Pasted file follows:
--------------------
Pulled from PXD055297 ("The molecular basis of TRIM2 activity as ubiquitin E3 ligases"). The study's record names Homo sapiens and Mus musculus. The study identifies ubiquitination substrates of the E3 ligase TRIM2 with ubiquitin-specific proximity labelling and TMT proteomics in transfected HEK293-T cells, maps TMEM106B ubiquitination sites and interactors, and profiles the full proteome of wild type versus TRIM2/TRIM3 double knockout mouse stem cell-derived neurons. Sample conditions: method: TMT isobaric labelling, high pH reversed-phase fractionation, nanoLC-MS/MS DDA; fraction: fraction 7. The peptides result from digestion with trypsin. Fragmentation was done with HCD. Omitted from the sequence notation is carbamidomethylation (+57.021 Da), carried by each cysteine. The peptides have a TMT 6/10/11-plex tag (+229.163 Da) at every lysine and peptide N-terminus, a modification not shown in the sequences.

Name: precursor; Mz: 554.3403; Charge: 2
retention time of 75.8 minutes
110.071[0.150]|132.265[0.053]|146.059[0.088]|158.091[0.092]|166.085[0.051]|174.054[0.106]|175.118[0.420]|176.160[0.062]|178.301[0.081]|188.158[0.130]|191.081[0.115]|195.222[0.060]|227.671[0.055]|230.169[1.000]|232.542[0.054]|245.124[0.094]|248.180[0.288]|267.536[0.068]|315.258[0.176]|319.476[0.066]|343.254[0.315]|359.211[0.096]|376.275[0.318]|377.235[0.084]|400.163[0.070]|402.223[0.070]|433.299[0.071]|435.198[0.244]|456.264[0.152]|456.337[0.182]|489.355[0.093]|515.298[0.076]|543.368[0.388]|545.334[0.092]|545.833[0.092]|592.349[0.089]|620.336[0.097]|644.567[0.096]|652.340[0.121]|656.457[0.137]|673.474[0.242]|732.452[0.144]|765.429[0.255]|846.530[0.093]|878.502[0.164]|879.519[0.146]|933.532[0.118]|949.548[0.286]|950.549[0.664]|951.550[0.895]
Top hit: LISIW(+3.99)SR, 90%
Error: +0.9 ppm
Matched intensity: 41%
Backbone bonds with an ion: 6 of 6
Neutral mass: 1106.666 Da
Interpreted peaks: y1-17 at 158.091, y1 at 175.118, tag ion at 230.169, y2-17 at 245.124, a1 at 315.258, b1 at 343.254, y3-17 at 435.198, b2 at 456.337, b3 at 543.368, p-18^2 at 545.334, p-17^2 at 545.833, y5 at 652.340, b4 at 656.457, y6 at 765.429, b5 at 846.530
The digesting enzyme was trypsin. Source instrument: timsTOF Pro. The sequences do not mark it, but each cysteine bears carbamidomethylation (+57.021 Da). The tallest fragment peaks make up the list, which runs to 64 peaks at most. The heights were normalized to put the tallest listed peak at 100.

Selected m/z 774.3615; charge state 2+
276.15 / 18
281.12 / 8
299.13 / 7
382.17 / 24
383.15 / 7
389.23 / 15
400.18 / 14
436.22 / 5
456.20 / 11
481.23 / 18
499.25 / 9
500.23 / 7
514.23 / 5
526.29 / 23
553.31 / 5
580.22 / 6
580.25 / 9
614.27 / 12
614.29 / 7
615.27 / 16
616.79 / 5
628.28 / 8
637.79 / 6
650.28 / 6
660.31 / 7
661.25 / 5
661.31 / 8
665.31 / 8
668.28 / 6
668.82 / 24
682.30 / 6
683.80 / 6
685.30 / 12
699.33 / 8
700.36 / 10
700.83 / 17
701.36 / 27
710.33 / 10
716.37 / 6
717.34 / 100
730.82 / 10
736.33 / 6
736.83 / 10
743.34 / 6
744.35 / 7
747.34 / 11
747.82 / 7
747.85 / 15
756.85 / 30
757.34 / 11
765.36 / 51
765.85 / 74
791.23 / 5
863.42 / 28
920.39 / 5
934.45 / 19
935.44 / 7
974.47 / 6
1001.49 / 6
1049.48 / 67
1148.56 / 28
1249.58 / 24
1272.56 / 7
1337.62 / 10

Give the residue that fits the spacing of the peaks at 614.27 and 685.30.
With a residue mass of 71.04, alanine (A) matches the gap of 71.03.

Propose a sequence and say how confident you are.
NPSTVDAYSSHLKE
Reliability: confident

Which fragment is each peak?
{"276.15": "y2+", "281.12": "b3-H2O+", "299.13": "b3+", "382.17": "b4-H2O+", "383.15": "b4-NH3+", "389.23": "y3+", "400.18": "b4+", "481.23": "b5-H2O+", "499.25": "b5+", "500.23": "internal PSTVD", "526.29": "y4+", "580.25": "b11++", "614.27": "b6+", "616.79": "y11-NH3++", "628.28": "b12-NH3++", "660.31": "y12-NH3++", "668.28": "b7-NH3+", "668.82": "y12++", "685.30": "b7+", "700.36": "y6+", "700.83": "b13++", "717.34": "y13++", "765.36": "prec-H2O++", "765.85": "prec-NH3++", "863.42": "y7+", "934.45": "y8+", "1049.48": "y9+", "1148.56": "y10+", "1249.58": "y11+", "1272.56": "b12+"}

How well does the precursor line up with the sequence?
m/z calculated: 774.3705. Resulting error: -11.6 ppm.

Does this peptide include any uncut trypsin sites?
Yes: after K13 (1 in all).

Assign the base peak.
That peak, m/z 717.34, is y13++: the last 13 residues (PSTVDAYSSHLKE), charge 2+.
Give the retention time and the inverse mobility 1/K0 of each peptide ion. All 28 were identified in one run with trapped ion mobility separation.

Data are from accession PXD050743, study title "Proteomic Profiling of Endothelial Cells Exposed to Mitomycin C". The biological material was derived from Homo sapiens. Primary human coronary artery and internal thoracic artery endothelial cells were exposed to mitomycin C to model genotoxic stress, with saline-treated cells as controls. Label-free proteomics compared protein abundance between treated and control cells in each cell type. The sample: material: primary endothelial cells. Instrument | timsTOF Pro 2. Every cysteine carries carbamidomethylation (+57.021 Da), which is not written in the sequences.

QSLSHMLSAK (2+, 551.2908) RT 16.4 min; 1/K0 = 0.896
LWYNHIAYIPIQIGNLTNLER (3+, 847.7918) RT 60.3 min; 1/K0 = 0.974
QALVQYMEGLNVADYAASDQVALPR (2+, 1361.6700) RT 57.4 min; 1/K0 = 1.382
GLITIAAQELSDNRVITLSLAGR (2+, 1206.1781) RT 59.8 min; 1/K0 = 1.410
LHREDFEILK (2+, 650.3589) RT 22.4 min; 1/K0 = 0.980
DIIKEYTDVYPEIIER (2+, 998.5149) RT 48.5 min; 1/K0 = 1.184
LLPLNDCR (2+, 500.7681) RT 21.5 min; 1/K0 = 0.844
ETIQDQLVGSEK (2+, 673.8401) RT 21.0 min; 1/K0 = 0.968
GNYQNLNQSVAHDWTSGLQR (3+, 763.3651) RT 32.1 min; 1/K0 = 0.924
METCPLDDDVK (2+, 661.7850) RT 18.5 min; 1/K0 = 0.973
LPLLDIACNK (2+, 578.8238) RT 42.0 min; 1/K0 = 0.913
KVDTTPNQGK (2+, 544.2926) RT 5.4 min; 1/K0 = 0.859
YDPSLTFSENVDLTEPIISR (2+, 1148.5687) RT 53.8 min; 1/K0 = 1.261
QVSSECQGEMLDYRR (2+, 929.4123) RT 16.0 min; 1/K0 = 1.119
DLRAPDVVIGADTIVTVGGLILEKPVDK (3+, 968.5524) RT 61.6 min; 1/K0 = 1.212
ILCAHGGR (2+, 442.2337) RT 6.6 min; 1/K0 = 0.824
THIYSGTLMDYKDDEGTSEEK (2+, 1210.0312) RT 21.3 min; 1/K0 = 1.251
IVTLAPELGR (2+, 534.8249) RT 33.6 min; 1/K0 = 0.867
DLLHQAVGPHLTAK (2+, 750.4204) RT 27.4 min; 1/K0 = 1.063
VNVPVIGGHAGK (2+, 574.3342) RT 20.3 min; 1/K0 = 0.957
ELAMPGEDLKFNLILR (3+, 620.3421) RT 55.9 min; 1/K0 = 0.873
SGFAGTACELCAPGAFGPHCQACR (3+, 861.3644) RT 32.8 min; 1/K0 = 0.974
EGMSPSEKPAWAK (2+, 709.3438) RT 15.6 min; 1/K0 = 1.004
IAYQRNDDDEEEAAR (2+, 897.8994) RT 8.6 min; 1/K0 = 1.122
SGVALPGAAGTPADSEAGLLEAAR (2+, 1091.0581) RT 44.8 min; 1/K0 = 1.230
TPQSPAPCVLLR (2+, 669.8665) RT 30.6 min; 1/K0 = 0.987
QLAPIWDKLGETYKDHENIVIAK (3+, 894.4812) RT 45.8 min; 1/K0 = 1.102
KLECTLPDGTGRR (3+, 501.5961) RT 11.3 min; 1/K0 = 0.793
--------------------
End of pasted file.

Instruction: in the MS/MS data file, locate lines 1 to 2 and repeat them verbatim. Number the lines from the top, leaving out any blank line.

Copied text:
Pulled from PXD055297 ("The molecular basis of TRIM2 activity as ubiquitin E3 ligases"). The study's record names Homo sapiens and Mus musculus. The study identifies ubiquitination substrates of the E3 ligase TRIM2 with ubiquitin-specific proximity labelling and TMT proteomics in transfected HEK293-T cells, maps TMEM106B ubiquitination sites and interactors, and profiles the full proteome of wild type versus TRIM2/TRIM3 double knockout mouse stem cell-derived neurons. Sample conditions: method: TMT isobaric labelling, high pH reversed-phase fractionation, nanoLC-MS/MS DDA; fraction: fraction 7. The peptides result from digestion with trypsin. Fragmentation was done with HCD. Omitted from the sequence notation is carbamidomethylation (+57.021 Da), carried by each cysteine. The peptides have a TMT 6/10/11-plex tag (+229.163 Da) at every lysine and peptide N-terminus, a modification not shown in the sequences.

Name: precursor; Mz: 554.3403; Charge: 2